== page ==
The American Academy of Pediatrics does not support the proposed study on medical marijuana consumption in schools, which came in as part of the Massachusetts marijuana compromise bill, approved Monday by the state House and Senate. The bill is now waiting for Gov. Charlie Baker’s signature.
Senate Bill 3096 is aimed at advancing diversity in the sector and regulating the host community agreement (HCA) between cannabis companies and municipalities, creating a Social Equity Trust Fund, among other things. The proposal to conduct a study on medical marijuana use in students during school days is also awaiting the Governor’s response.
“The cannabis control commission, in consultation with the department of elementary and secondary education and the department of public health, shall conduct a study on the possession, administration, and consumption of medical marijuana, as defined in chapter 94I, at public or private schools in the commonwealth as it relates to students,” the proposed measure states.
Not Enough Research
While Sen. Michael Rodrigues, Ways and Means committee chairman and lead Senate conferee, says that the study could help students who would largely benefit from medical cannabis, the American Academy of Pediatrics (AAP) does not agree.
“The AAP opposes medical marijuana outside the regulatory process of the US Food and Drug Administration,” an academy spokesperson told the Boston Herald.
The association of pediatricians says there is not enough data on proper dosing and side effects to make a decision.
“There are no research studies on the use of medical marijuana in teens, so actual indications, appropriate dosing, effects, and side effects are unknown. The only data available on medical marijuana in the pediatric population are limited to its use in children with severe refractory seizures,” the organization advised parents.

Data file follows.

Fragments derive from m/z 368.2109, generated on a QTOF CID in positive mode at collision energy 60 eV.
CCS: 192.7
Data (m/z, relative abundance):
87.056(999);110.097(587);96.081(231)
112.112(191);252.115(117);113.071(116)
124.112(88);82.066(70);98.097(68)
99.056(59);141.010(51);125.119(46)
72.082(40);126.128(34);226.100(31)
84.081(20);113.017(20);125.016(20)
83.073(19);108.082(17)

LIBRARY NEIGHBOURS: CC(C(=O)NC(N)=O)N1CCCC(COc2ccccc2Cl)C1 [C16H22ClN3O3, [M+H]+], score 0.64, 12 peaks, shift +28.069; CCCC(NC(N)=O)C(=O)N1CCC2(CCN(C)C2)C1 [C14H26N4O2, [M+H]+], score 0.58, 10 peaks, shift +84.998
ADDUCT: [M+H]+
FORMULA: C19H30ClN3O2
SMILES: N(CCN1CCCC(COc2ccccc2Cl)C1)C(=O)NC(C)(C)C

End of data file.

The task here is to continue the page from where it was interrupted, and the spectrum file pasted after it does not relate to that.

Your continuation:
What is the governor’s stance on this? Currently unknown, as a spokesperson said that the governor carefully examines all proposals that reach his desk, but did not offer a comment on the study proposal.
While the AAP recognizes medical marijuana benefits in children suffering from certain life-limiting or severely debilitating conditions, the organization expressed concern about cannabis use among teens because they are still developing.
“Marijuana is not a benign drug for teens. The teen brain is still developing, and marijuana may cause abnormal brain development,” the spokesperson told Boston Herald. “Teens who use marijuana regularly may develop serious mental health disorders, including addiction, depression, and psychosis.”
Jim Lyons, chairman of the Massachusetts Republican Party, agrees with pediatricians’ stance, though his argument is more focused on the alarming opioid crisis in the country.
“Maybe the Legislature is unaware of the drug epidemic we are experiencing in America,” Lyons said. “Many of those suffering today started by smoking marijuana… the heroin and fentanyl explosion in Massachusetts is real and is killing our kids. This is just another example of how out of touch the radical left is with the problems facing families in Massachusetts.”
Photo: Benzinga Edit; Source: cottobro and Kindel media by Pexels